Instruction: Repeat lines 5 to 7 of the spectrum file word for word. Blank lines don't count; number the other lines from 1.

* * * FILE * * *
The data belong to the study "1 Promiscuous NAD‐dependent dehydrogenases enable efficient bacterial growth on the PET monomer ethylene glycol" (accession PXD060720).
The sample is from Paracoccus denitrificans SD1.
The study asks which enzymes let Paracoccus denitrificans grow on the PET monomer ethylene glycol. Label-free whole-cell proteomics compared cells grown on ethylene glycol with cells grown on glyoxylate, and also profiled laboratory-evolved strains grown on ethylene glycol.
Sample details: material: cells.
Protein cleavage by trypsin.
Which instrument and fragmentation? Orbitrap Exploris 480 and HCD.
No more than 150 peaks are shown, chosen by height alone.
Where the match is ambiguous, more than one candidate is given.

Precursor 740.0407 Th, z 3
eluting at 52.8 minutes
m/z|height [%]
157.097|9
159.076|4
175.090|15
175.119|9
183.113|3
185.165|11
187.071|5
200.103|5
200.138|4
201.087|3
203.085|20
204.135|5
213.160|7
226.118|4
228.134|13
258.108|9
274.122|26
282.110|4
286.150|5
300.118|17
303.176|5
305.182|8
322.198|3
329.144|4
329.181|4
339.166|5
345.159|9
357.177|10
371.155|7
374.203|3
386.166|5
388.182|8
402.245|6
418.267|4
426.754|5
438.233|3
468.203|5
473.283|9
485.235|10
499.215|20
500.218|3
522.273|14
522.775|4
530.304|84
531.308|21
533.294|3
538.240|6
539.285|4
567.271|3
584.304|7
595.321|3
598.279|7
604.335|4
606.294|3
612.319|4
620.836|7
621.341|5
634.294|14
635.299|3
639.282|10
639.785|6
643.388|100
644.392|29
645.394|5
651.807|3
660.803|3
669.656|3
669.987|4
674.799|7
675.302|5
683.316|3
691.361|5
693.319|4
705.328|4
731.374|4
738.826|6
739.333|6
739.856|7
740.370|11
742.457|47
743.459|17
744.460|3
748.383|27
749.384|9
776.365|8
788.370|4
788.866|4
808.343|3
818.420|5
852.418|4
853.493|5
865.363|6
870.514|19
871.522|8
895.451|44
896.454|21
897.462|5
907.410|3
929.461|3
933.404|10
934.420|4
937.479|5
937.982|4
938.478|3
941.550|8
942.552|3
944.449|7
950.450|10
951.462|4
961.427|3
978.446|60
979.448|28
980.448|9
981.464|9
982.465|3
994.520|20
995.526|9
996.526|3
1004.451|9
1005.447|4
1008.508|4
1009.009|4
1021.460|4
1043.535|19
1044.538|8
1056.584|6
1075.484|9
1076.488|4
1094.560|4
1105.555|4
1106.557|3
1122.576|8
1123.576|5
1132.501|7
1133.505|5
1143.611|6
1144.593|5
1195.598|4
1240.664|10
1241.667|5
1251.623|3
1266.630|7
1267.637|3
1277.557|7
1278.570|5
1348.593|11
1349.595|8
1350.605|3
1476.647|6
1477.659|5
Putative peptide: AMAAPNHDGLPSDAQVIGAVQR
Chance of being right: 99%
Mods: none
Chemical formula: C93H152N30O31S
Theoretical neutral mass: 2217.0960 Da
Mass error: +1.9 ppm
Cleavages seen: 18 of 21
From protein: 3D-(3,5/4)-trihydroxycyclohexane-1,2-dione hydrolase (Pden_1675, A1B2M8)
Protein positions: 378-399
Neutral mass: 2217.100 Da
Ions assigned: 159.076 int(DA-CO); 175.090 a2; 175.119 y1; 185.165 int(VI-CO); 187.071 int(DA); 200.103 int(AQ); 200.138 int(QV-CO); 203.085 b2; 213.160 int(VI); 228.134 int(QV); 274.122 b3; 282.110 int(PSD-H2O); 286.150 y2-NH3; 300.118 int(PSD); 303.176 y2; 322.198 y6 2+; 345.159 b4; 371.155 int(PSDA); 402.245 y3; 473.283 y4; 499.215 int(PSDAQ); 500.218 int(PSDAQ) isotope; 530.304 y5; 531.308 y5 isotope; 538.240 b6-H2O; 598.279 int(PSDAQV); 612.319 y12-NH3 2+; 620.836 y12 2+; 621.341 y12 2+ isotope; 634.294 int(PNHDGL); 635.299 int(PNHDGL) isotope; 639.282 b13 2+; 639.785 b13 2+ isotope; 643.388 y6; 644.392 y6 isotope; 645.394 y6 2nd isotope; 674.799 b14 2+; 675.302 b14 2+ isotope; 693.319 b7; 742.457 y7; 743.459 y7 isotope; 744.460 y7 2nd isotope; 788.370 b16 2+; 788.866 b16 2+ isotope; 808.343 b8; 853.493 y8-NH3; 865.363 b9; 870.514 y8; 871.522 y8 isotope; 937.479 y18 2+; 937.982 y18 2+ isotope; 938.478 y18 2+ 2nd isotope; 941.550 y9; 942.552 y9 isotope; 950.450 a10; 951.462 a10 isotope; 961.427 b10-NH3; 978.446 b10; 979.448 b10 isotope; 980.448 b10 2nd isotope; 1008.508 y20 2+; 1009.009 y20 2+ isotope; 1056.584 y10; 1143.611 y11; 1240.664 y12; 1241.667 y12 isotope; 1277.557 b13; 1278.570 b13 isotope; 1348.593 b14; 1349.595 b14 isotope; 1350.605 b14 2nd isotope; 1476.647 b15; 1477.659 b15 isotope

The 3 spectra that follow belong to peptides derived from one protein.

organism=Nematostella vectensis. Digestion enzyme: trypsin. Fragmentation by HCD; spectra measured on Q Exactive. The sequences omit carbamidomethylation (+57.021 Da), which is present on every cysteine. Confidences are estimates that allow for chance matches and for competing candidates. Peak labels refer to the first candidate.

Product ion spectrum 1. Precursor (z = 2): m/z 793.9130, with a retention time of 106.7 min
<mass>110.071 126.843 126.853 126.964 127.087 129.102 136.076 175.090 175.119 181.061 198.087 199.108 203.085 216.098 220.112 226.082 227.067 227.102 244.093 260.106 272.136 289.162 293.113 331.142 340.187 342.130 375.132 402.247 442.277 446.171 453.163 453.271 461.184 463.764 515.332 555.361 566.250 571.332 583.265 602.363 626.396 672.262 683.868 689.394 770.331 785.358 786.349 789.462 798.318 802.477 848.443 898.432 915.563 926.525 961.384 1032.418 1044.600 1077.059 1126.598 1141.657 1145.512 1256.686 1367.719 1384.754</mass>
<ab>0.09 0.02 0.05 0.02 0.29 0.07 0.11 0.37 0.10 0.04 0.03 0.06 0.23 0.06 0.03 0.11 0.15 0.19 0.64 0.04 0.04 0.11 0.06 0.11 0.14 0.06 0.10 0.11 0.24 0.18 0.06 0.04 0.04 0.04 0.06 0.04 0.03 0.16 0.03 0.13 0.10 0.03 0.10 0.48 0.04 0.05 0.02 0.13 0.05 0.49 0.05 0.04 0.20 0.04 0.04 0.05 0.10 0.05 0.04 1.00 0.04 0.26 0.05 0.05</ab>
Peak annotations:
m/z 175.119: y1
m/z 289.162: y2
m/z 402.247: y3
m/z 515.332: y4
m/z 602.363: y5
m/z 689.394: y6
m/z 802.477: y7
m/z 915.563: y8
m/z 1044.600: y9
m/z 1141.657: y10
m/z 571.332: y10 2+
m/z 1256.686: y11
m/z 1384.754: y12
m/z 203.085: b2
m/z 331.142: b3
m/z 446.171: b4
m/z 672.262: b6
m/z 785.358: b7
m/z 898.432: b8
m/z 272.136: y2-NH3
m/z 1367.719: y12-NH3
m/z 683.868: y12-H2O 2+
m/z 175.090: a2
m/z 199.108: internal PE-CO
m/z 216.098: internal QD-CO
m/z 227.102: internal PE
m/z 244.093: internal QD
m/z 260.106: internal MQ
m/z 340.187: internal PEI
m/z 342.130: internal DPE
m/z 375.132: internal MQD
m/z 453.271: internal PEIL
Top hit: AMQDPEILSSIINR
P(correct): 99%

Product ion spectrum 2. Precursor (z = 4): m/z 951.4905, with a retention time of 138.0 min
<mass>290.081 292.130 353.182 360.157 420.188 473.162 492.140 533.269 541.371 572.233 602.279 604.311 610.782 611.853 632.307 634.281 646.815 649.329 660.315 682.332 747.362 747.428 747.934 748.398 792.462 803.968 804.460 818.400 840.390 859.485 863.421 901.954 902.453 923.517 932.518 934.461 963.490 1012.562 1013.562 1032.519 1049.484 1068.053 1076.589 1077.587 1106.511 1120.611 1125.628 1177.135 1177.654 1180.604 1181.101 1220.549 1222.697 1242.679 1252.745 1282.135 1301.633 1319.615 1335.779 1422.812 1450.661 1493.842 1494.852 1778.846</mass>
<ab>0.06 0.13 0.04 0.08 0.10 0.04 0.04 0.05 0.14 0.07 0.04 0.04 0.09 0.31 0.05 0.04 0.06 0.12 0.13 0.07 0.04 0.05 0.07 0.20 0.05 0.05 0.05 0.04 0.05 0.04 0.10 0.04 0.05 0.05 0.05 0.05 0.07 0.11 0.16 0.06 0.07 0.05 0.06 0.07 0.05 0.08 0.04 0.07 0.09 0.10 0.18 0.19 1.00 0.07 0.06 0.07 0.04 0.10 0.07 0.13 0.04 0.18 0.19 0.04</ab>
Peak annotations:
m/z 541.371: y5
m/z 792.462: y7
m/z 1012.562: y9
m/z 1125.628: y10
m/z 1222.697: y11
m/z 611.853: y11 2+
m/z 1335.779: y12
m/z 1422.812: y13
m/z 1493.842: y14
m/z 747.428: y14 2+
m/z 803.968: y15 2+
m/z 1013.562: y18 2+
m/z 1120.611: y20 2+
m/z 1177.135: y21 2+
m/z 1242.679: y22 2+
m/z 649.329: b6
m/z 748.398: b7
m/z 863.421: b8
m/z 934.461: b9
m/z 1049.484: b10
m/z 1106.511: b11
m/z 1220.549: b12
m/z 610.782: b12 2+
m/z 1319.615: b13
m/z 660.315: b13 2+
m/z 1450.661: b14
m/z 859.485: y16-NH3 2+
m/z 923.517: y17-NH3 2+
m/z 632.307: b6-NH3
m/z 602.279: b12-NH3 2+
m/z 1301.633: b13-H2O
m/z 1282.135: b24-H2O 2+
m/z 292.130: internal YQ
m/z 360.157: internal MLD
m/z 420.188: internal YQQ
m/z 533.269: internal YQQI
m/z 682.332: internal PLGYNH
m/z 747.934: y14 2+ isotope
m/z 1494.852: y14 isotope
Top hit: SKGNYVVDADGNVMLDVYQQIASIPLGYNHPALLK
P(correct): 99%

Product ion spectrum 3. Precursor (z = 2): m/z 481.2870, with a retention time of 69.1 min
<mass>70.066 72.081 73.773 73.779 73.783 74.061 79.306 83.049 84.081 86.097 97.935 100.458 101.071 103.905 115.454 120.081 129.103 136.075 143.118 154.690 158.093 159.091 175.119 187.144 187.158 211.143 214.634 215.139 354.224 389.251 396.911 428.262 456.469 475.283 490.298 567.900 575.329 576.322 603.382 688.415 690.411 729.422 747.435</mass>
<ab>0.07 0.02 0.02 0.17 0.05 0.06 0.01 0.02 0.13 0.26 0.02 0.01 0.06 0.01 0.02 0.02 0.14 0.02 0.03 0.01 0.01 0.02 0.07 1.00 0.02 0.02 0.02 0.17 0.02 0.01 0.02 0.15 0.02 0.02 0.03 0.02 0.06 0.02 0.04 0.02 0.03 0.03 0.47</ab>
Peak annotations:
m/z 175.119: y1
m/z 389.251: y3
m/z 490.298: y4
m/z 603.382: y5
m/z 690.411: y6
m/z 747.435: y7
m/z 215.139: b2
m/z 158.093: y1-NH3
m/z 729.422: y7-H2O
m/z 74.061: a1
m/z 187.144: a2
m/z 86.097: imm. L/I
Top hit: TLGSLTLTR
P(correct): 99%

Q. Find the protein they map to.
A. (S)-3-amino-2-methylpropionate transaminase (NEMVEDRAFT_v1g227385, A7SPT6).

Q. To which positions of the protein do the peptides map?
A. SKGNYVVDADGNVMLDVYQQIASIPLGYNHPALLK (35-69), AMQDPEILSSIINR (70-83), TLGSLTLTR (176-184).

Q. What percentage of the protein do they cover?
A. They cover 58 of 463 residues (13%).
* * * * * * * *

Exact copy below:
Protein cleavage by trypsin.
Which instrument and fragmentation? Orbitrap Exploris 480 and HCD.
No more than 150 peaks are shown, chosen by height alone.